October 3, 2019

First Days

As I mentioned last week, I just started a new chapter of my career journey as CEO of LRN, a SaaS company based in New York City that provides ethics and compliance education software while advising companies on shaping values-based leadership, cultures and governance as sources of competitive advantage. That’s all good and well, but Tuesday morning, I was also a new employee walking into his office on the first day of a new job. The last time I’d done that was when I started at MovieFone in 1995 (the first day of starting one’s own company doesn’t count!). During those same 24 years, my brother reminded me, he had graduated high school and college, had about a dozen internships, and had started 7 jobs, which is pretty normal. I also realize that starting a new job as CEO of an existing company is pretty different than starting as any other role in a company, and that I’ve never done that before either. Not once. So to continue my “second lap around the track” metaphor, what I really realized on Tuesday morning was that I was completely out of shape for the race I was about to start running. Having […]


June 28, 2018

Feedback Overload and Confusion – a Guide for Commenting on Employee Surveys

We run a massive employee survey every year or so called The Loop, which is powered by Culture Amp.  We are big fans of Culture Amp, as they provide not only a great survey tool but benchmarks of relevant peer companies so our results can be placed in external context as well as internal context. The survey is anonymous and only really rolled up to large employee groups (big teams, departments, offices, etc.), and we take the results very seriously.  Every year we run it, we create an Organization Development Plan out of the results that steers a lot of […]


November 16, 2017

Deals are not done until they are done

We were excited to close the sale of our Consumer Insights business last week to Edison, as I blogged about last week on the Return Path blog.  But it brought back to mind the great Yogi Berra quote that “it ain’t over ’til it’s over.” We’ve done lots of deals over our 18 year existence.  Something like 12 or 13 acquisitions and 5 spin-offs or divestitures.  And a very large number of equity and debt financings. We’ve also had four deals that didn’t get done.  One was an acquisition we were going to make that we pulled away from during due […]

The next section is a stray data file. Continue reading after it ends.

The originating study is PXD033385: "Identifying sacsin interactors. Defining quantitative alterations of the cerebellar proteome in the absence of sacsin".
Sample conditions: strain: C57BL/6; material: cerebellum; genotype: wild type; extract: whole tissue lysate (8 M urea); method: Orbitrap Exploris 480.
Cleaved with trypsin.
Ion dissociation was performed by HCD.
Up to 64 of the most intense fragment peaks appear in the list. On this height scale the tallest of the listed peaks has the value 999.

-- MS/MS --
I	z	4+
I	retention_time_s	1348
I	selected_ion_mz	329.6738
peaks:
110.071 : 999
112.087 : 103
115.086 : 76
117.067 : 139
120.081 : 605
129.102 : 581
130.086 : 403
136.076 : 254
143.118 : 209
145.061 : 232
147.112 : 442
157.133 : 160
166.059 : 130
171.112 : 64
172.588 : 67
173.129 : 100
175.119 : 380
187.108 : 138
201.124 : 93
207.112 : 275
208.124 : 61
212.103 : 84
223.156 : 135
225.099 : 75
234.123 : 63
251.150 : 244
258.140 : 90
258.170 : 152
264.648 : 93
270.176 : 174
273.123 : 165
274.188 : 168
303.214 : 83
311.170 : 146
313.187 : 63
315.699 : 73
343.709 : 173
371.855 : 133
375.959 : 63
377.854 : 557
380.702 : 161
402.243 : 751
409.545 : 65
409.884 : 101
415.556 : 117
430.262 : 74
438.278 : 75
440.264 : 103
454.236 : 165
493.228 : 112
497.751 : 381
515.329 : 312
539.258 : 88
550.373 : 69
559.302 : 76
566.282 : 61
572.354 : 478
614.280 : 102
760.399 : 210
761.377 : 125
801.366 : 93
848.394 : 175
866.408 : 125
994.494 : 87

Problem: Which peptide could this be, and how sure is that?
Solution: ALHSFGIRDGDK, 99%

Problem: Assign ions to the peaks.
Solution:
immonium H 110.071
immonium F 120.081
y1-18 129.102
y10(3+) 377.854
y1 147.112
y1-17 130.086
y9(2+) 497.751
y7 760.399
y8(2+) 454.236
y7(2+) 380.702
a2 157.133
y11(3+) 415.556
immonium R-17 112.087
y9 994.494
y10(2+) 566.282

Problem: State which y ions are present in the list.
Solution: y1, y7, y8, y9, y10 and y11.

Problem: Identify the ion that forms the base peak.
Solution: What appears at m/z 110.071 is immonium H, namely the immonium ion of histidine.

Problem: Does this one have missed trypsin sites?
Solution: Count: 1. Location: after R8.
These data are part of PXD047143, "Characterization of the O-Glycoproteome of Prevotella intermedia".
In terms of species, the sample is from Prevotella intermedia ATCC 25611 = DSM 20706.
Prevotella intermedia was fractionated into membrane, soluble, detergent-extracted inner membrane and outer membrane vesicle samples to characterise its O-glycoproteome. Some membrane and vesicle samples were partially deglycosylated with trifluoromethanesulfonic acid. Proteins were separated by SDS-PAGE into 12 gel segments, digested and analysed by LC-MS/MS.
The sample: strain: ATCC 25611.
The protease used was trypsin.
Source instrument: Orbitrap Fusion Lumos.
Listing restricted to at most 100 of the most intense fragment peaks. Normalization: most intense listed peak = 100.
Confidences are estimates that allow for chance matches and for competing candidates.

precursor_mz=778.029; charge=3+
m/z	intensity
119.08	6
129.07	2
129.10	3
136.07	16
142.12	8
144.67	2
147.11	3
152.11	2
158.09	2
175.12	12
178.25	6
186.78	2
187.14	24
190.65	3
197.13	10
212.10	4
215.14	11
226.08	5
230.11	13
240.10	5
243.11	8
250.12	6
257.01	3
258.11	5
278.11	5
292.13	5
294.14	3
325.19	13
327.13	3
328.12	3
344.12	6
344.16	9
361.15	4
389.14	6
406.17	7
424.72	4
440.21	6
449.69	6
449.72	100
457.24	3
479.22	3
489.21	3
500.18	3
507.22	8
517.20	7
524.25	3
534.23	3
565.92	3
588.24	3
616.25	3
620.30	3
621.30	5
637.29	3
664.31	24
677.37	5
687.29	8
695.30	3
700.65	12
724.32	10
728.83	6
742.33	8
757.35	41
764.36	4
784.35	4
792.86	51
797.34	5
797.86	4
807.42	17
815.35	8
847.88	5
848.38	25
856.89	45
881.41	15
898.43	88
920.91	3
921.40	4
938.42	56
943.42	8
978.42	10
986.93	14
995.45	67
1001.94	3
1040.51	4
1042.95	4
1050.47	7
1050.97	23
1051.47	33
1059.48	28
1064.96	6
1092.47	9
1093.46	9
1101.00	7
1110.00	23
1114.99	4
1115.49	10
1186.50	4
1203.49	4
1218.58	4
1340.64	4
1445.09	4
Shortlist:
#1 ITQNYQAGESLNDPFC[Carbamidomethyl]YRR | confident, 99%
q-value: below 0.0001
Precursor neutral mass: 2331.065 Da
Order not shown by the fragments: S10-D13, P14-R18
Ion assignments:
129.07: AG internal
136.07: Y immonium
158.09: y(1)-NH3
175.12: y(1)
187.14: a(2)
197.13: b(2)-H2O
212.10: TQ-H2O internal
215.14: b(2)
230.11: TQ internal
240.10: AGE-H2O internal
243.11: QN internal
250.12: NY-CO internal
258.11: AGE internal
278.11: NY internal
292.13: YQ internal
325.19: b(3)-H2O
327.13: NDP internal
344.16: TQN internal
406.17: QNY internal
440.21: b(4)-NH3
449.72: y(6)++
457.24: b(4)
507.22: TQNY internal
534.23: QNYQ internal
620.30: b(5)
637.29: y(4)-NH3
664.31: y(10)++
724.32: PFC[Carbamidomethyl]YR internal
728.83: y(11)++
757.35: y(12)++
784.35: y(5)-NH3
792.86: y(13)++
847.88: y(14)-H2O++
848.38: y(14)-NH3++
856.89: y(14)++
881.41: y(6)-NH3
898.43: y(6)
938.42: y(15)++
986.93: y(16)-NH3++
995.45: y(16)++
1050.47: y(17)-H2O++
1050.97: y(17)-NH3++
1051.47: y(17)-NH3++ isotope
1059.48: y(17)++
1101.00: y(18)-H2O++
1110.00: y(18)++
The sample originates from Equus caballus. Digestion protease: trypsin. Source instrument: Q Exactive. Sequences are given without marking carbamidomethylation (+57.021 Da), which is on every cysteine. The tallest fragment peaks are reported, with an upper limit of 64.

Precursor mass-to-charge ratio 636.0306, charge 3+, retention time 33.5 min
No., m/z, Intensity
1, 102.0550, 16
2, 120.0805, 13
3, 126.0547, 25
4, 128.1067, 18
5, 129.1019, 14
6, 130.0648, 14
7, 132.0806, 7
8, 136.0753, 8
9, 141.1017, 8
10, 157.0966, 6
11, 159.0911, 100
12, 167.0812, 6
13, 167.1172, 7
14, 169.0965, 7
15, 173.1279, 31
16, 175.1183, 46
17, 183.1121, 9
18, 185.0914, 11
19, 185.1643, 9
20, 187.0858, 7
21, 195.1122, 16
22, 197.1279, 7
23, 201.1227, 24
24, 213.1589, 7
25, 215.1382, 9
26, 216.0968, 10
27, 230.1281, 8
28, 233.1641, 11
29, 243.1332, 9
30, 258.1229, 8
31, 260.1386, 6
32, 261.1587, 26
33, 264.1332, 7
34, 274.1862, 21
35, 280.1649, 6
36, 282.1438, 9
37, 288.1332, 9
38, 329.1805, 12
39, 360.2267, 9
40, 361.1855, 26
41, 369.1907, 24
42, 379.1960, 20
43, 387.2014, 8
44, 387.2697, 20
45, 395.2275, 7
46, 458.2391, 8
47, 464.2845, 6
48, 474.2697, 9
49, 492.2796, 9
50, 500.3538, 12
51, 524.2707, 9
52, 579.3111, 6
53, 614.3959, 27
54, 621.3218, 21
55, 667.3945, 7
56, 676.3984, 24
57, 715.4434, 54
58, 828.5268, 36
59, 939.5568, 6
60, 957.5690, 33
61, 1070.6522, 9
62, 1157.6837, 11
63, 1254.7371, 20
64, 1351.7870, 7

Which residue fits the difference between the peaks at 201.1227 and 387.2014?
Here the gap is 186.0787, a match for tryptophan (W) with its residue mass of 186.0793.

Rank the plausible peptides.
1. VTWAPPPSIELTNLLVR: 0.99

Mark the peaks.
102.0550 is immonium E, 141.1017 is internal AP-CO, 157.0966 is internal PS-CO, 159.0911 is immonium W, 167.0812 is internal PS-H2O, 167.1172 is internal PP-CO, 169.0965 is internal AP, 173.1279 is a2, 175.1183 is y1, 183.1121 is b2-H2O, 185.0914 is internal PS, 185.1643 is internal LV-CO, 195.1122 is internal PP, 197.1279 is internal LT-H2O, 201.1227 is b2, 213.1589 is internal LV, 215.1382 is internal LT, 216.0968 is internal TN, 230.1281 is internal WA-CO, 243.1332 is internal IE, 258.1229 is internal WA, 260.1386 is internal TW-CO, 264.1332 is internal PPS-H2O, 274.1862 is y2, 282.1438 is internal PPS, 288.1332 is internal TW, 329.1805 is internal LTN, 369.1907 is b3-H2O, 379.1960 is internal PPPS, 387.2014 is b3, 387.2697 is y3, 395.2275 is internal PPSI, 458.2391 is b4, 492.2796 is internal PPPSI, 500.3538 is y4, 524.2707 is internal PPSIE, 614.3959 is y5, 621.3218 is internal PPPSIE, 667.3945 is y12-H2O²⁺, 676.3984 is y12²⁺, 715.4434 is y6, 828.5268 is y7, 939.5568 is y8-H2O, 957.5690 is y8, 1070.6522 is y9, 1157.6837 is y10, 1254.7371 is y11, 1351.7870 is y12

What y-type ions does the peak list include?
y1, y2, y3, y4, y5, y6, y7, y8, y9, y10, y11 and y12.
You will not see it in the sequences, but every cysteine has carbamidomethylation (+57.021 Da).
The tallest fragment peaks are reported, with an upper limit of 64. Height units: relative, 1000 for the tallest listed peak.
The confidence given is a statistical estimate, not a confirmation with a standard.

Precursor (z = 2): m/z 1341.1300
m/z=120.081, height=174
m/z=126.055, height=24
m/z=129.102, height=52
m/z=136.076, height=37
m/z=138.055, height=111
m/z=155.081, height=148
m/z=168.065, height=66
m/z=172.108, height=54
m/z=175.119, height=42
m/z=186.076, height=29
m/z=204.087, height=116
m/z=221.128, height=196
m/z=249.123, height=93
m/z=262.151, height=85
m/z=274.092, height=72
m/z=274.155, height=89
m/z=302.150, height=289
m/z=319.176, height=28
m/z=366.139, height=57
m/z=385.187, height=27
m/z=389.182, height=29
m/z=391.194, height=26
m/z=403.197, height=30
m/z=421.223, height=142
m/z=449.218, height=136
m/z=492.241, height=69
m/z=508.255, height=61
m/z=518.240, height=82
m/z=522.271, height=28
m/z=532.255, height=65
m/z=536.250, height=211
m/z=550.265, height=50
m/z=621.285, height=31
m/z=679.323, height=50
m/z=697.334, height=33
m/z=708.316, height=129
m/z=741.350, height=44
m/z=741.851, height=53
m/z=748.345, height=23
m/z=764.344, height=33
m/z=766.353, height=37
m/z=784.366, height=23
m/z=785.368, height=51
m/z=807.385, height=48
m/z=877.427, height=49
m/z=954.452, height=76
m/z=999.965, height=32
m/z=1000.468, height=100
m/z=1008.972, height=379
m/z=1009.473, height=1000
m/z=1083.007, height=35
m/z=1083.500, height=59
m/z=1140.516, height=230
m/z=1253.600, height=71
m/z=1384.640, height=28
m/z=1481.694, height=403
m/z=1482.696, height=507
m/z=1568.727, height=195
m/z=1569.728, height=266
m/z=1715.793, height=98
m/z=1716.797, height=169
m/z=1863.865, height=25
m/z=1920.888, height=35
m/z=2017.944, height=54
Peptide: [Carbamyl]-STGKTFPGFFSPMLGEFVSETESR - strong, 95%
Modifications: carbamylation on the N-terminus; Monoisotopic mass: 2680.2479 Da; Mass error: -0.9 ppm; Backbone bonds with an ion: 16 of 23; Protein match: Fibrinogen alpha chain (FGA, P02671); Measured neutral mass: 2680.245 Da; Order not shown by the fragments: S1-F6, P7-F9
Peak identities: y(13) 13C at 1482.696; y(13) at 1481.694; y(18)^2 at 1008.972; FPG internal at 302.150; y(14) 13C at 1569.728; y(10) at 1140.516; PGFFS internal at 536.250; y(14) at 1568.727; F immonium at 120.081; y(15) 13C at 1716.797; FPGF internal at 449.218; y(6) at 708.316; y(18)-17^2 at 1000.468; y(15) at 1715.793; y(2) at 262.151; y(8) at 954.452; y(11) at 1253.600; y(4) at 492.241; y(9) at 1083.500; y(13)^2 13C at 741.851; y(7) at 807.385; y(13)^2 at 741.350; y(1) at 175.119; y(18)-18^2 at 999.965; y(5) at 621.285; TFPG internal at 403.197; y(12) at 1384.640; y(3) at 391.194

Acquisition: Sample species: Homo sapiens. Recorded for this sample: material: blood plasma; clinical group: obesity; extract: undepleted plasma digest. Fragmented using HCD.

October 5, 2017

When in Doubt, Apply a Framework (but be sure to keep them fresh!)

I’ve always been a big believer in the consistent application frameworks for business thinking and decision-making.  Frameworks are just a great starting point to spark conversation and organize thinking, especially when you’re faced with a new situation.  Last year, I read Tom Friedman’s new book, Thank You for Being Late: An Optimist’s Guide to Thriving in the Age of Accelerations, and he had this great line that reminded me of the power of frameworks and that it extends far beyond business decision-making: When you put your value set together with your analysis of how the Machine works and your understanding of […]


August 31, 2017

Agile Everywhere, Part II

Over the years, I’ve written a lot about the Agile methodology on this blog. For those of you who are regular readers, you may remember a post I wrote about our Agile Everywhere initiative— where all Return Path teams were tasked with implementing agile practices. A little over a year later, I want to update you on our agile journey–where we are now and how we got there.  My colleague Cathy Hawley (our head of People) will write a more detailed series of guest posts  for those of you who want to get more details of our transformation process. Before […]